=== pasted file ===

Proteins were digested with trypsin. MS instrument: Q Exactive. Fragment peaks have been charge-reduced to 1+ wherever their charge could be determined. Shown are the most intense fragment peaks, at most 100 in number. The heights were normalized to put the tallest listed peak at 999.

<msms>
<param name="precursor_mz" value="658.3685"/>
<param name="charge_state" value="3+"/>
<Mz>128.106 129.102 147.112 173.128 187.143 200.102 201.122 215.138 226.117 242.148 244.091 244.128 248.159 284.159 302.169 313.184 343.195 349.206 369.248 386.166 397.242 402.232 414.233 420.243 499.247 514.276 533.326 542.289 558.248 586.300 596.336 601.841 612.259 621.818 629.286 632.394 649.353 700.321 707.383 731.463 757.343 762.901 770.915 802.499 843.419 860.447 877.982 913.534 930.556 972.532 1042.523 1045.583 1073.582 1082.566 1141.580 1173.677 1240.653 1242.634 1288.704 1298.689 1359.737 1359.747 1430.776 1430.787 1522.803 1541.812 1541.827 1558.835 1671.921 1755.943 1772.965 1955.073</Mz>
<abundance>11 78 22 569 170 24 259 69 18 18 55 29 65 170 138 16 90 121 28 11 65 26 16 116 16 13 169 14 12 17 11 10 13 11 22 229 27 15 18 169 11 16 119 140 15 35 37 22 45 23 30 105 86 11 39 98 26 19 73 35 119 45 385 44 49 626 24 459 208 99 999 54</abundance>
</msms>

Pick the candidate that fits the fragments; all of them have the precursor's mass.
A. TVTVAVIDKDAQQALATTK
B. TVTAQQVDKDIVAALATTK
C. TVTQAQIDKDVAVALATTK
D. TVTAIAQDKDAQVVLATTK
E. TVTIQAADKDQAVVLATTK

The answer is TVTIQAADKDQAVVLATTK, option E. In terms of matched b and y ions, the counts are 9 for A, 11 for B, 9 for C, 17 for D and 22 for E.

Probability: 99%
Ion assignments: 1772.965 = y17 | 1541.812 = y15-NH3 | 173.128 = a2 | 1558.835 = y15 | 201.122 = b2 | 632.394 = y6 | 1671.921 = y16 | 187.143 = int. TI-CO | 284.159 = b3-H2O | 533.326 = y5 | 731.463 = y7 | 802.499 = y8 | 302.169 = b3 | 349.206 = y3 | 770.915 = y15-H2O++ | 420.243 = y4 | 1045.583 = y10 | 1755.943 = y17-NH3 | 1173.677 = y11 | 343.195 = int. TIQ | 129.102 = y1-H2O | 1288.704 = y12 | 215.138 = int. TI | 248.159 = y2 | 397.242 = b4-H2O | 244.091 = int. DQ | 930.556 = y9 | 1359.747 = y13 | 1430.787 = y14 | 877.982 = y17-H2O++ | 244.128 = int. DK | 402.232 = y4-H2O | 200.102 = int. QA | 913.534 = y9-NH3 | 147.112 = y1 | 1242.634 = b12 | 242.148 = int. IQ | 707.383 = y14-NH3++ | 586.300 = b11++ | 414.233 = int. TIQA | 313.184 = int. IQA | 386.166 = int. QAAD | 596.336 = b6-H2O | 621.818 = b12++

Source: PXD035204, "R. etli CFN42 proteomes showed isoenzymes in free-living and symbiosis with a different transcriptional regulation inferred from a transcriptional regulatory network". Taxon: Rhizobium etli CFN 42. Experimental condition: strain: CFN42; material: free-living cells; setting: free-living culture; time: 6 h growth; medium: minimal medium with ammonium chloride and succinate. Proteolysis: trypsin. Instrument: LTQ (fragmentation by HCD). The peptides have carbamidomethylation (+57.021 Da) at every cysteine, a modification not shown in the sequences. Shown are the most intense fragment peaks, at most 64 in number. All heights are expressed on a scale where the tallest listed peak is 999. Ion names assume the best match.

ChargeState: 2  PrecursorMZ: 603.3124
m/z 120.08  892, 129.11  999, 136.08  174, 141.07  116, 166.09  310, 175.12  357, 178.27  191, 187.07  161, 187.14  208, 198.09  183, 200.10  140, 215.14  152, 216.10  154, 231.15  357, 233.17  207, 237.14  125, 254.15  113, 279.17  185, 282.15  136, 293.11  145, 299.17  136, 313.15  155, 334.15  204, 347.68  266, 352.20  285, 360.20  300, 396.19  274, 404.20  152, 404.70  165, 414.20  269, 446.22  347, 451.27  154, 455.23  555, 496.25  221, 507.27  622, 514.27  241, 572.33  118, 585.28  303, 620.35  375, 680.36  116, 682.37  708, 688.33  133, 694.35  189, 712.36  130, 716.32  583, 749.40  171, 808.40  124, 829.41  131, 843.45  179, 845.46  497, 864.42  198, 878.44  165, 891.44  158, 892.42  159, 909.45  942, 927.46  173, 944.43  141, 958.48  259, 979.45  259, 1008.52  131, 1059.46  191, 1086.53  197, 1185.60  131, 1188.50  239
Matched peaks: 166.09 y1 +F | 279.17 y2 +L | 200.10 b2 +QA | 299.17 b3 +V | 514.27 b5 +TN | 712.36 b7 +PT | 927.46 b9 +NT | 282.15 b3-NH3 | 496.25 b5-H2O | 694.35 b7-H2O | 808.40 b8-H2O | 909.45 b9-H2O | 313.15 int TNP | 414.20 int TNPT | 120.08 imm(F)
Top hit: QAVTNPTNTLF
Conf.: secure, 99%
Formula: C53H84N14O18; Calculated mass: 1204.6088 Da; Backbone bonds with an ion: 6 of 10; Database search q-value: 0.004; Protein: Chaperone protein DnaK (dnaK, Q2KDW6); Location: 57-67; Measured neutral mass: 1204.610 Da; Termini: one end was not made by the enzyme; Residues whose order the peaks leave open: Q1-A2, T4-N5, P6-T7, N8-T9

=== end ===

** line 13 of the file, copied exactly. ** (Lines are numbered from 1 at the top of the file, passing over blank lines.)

E. TVTIQAADKDQAVVLATTK